[CentOS] Intel RST RAID 1, partition tables and UUIDs

Tue Nov 17 07:07:50 UTC 2020
hw <hw at gc-24.de>

On Mon, 2020-11-16 at 18:06 -0500, H wrote:
> On 11/16/2020 01:23 PM, Jonathan Billings wrote:
> > On Sun, Nov 15, 2020 at 07:49:09PM -0500, H wrote:
> > > I have been having some problems with hardware RAID 1 on the
> > > motherboard that I am running CentOS 7 on. After a BIOS upgrade of
> > > the system, I lost the RAID 1 setup and was no longer able to boot
> > > the system. 
> > The Intel RST RAID (aka Intel Matrix RAID) is also known as a
> > fakeraid.  It isn't a hardware RAID, but instead a software RAID that
> > has a fancy BIOS interface.  I believe that the mdadm tool can examine
> > the RAID settings, and you can look at /proc/mdstat to see its status,
> > although from what I remember from previous posts, it's better to just
> > let the BIOS think it's a JBOD and use the linux software RAID tools
> > directly. 
> > 
> I see, thank you. Right now I am running off one of the disks because of the mishap, I am also waiting for a systemboard replacement at which time I can decided whether to go with Linux software RAID, ie mdadm, or back to the Intel BIOS RAID.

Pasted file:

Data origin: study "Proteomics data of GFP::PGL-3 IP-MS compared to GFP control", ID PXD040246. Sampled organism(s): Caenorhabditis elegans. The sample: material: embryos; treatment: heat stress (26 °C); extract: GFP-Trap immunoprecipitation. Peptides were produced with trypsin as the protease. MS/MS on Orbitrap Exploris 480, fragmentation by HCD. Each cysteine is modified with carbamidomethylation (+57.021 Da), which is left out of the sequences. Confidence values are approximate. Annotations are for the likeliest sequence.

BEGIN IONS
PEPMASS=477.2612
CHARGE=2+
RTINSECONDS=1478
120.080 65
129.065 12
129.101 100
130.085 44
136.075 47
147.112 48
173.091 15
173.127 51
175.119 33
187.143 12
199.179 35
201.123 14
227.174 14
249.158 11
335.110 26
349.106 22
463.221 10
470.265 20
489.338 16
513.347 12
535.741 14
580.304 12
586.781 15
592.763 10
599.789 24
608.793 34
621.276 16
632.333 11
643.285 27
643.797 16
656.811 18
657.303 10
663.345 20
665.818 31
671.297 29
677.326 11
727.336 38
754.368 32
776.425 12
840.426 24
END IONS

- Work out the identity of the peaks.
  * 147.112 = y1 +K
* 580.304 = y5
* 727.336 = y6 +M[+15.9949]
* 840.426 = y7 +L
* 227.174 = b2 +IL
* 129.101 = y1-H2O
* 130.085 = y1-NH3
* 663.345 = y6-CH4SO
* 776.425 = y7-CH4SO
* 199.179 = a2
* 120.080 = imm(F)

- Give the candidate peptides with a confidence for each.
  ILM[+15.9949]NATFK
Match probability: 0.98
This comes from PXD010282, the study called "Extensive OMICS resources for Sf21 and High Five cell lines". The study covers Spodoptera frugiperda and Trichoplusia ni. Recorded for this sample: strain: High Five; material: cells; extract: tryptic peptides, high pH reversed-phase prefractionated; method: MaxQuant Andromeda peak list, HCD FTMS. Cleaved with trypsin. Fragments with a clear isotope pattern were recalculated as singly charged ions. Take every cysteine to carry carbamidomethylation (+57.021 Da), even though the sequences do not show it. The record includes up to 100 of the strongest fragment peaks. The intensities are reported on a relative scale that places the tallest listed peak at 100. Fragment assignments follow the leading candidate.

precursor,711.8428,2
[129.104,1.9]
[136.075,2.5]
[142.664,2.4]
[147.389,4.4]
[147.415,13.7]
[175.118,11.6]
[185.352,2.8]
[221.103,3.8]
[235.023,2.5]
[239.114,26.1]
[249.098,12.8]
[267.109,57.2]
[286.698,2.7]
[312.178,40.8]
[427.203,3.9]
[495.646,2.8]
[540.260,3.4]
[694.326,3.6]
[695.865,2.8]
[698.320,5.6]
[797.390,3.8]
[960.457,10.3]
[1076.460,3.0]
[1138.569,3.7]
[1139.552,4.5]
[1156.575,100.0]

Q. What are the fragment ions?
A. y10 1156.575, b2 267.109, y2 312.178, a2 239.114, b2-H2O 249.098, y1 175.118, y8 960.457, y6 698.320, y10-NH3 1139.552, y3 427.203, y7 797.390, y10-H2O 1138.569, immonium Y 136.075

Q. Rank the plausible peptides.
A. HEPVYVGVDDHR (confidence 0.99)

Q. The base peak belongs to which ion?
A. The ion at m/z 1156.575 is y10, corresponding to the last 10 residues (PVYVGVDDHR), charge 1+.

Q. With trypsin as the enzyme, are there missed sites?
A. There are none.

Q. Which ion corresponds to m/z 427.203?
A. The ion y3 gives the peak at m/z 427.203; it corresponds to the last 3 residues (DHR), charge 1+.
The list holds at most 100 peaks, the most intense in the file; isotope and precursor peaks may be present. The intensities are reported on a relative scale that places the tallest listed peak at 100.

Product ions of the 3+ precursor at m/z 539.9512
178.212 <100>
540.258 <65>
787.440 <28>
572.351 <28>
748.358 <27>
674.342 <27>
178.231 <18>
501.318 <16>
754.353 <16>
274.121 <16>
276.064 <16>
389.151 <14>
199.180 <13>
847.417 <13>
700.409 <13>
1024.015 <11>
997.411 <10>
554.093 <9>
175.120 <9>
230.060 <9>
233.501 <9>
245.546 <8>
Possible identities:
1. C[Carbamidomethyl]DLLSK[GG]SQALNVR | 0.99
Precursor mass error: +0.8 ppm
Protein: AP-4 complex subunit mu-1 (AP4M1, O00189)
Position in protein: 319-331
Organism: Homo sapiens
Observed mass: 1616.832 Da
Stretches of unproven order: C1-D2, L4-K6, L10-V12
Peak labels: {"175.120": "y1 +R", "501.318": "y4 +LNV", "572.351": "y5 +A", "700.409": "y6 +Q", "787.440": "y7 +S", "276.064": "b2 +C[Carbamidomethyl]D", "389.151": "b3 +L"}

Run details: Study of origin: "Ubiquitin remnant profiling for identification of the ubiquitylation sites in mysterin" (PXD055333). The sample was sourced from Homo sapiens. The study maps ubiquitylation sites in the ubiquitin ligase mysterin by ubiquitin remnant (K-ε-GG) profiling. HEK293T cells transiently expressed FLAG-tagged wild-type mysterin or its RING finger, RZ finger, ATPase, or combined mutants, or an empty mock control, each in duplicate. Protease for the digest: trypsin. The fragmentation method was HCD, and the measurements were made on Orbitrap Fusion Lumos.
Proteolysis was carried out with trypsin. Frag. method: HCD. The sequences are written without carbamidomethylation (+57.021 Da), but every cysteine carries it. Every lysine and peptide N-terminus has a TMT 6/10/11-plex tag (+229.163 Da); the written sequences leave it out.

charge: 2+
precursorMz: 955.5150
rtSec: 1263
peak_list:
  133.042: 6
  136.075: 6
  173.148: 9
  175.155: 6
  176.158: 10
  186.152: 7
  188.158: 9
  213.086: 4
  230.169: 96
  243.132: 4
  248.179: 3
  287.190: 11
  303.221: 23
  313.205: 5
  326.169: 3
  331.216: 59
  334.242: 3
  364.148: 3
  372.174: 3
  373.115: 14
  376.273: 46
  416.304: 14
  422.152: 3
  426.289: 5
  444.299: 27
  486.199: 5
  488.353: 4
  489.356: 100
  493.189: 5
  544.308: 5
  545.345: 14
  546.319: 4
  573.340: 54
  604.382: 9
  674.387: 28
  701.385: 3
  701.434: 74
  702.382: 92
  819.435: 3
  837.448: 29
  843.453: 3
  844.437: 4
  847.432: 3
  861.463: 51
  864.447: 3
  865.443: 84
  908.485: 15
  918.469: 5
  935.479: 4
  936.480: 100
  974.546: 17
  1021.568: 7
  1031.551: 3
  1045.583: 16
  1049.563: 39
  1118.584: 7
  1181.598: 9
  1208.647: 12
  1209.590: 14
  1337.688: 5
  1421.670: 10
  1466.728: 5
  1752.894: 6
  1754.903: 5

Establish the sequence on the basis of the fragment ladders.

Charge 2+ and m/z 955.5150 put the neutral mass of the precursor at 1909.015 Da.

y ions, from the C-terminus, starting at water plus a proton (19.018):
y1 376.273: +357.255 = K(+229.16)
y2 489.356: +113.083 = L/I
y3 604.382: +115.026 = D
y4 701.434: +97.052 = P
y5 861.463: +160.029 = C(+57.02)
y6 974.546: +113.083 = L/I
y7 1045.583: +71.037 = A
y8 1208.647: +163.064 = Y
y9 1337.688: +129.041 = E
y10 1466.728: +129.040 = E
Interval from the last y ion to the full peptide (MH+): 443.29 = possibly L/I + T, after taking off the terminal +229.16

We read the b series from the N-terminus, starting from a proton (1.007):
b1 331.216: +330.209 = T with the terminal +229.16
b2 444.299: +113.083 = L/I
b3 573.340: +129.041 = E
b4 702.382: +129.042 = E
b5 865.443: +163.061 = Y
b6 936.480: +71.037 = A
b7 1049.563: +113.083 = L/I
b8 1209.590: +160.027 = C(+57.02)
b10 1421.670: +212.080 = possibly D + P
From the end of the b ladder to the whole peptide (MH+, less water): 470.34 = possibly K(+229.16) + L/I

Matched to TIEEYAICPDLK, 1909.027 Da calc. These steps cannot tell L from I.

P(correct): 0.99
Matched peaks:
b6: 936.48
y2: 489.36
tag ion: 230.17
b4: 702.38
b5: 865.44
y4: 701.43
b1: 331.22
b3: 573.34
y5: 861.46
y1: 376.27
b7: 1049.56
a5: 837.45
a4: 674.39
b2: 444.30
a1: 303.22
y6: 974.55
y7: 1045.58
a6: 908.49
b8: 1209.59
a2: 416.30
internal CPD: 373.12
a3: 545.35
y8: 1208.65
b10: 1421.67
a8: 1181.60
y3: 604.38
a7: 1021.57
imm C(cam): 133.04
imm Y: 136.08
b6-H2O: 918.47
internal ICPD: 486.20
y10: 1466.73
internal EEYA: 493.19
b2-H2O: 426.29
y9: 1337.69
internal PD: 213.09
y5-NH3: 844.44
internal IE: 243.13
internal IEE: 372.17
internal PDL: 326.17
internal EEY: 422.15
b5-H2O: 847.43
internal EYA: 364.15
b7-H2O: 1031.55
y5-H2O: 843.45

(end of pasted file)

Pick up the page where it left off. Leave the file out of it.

> The latter lacks any progress indicators in BIOS when rebuilding an array which took around 20 hours for a 256 GB RAID 1 setup and it is annoying not to know the status of the rebuild etc. Could mdadm in a command window helped me answer that question?
> Also, it seemed that the BIOS RAID damaged the partition table on the disks - should I expect that this happens? My guess would be no but what do I know...

I'd use software raid rather the fakeraid.  One of the advantages is that
you are not limited to the mainboard and can use the disks in another machine
if you need to.  If you need to replace the board, you are not limited to
one that provides a compatible fakeraid.

Using software raid with mdadm will give you indication about the progress
of rebuilds and checks by looking at /proc/mdstat, and you can automatically
get an email in case a disk fails if so configured.  Being informed about
disk failures is relevant.

I've used Linux software raid for at least 20 years and never had any problems
with it other than questionable performance disadvantages compared to hardware
raid.  When a disk fails just replace it, and I've recently found that it
can be impossible to get a rebuild started with hardware raid, which makes it
virtually useless.

I've never used the (Intel) fakeraid.  Why would I?

If you don't require Centos, you could go for Fedora instead.  Fedora has btrfs
as default file system now which has software raid built-in, and Fedora can have
advantages over Centos.